Summertime Stains

Posted on Jul 5, 2012 in Tips from Charles | 0 comments

Summertime Stains

Perspiration is just a part of life in Arkansas right now. Perspiration, antiperspirants, and deodorants can cause stains, rings or streaks to appear on your clothes. Sometimes these tan or yellow stains appear after cleaning, laundering, or just after a period of time in use or storage. There may also be sudden color loss areas on or near the neck, underarm, and wrists areas of golf shirts or silk blouses.

 

How Does This Happen?

Antiperspirants, deodorants, perfumes and even perspiration can contain mild oxidizing agents that can cause these stains to appear over time. These substances can turn fabric yellow or brown, or cause colors to fade. The heat used in cleaning, drying and pressing can accelerate this process; therefore these stains may become much more noticeable after cleaning.

Prolonged exposure to antiperspirants, lotions and perfumes may also result in chemical damage to fibers that weakens them and appears as holes or tears around necklines and underarms, especially with silks. Usually the fabric remains intact until the agitation of washing or dry cleaning.

What can be done?

If these stains are removed right away, permanent damage can be prevented. Knit golf shirts should be cleaned as soon as possible after a hot day in the Arkansas sun.

 

Some helpful tips:

  • Use a deodorant with a neutral pH instead of an acidic antiperspirant. Some antiperspirants are extremely hard on fabrics.
  • After a hot day of perspiring, make sure you clean your garments as soon as possible.
  • Avoid overuse of deodorants, lotions and perfumes.

 

If you notice any color changes, it may be too late. Bring the item to Oak Forest Cleaners as soon as possible and we will see if the damage is reversible.

More Information from the International Drycleaning & Laundry Institute:

Antiperspirant

Potential Problem: Build-up from deodorant and antiperspirant products can cause fiber damage and yellowing.  Blue and green on silk and wool are particularly prone.  Aluminum chloride can weaken fibers in cotton, linen, rayon, and some synthetic blends, leaving holes during cleaning.
Clothing Care:
Follow the manufacturer’s instructions for application. Avoid overuse and allow antiperspirant/deodorant to dry before dressing. Soiled garments should be washed or dry cleaned as soon as possible.

Sunblock and Suntan Lotions

Potential Problem: Dyes and oils in suntan/sunblock lotions can stain clothing. This color loss or change may not appear until after you clean your clothes.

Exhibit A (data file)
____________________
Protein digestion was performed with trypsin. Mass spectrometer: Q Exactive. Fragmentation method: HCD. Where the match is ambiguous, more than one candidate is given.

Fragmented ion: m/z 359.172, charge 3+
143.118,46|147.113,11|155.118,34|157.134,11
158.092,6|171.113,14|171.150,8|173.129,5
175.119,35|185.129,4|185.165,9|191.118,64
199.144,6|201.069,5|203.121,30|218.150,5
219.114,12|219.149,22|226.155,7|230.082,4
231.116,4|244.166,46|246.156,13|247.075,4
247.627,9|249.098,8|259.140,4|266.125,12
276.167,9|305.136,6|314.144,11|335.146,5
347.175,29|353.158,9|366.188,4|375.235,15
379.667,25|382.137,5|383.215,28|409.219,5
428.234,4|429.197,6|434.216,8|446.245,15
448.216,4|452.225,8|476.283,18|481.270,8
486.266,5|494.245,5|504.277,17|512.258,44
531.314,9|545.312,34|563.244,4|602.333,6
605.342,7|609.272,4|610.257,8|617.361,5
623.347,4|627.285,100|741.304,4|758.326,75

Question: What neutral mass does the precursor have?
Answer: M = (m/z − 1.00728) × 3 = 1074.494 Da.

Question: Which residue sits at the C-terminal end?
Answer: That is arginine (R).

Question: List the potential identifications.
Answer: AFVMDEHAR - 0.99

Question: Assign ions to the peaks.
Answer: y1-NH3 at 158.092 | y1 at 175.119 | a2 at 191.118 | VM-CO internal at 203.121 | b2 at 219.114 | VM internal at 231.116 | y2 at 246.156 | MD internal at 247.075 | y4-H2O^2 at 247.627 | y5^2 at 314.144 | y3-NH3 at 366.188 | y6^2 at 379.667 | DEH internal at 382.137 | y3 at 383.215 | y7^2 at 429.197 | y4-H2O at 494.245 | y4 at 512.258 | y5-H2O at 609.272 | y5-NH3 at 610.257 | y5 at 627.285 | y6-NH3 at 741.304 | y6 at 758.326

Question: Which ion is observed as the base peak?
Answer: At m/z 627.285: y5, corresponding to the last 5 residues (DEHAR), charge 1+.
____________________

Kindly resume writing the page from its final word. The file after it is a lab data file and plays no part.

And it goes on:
Clothing Care:
Avoid many stains by following the directions on the bottle, allow the lotions to dry before dressing, and wash your hands before handling clothes.

Swimwear

Potential Problem: Chlorine in pools, spas, and hot tubs can damage spandex used in swimwear.
Clothing Care:Rinse your suit after wearing and follow the care label’s instructions.

Self-Tanning Lotions

Potential Problem: Self-tanners may discolor anything they touch!  Light tan, brown, or yellow staining on the cuffs, collar fold, and neckband, and upper button areas, are typical.
Clothing Care: Follow the instructions carefully, being sure to wash your hands immediately and allow your skin time to dry before dressing.  If the product gets on your clothes, wash them as soon as possible, as these stains can be difficult to remove.

Insect Repellents

Potential Problem: Repellents usually will not damage most fibers; however, some products contain alcohol and can cause color loss or color change on fabrics such as acetate and rayon.
Clothing Care: Read the label carefully, especially if applying directly to clothing.

Help! The Kids are Home from School and Art Projects are a Mess
Q: How can I remove paint stains from my child’s clothing?
A: Most paints children end up playing with are water soluble and will easily come out in regular washing. The acrylics and other types of paints are better left to professional cleaners who can get the garments clean and flush out all of the stain removal chemicals used to achieve that end. Any residual stain removal chemicals can harm your child’s skin, so it’s best to leave that kind of work to the pros – us.

Q: How can I get paint off of my child’s skin?
A: Again, water-soluble paints will come off very easily, but acrylic or oil-based paints are a little more difficult. These paints will not bond with the skin, and may simply flake or peel off after drying. A little rubbing alcohol and a dry cloth can get the paint to come off and clean your child’s pores.

Leave a Reply

Your email address will not be published. Required fields are marked *


8 − 6 =

You may use these HTML tags and attributes: <a href="" title=""> <abbr title=""> <acronym title=""> <b> <blockquote cite=""> <cite> <code> <del datetime=""> <em> <i> <q cite=""> <strike> <strong>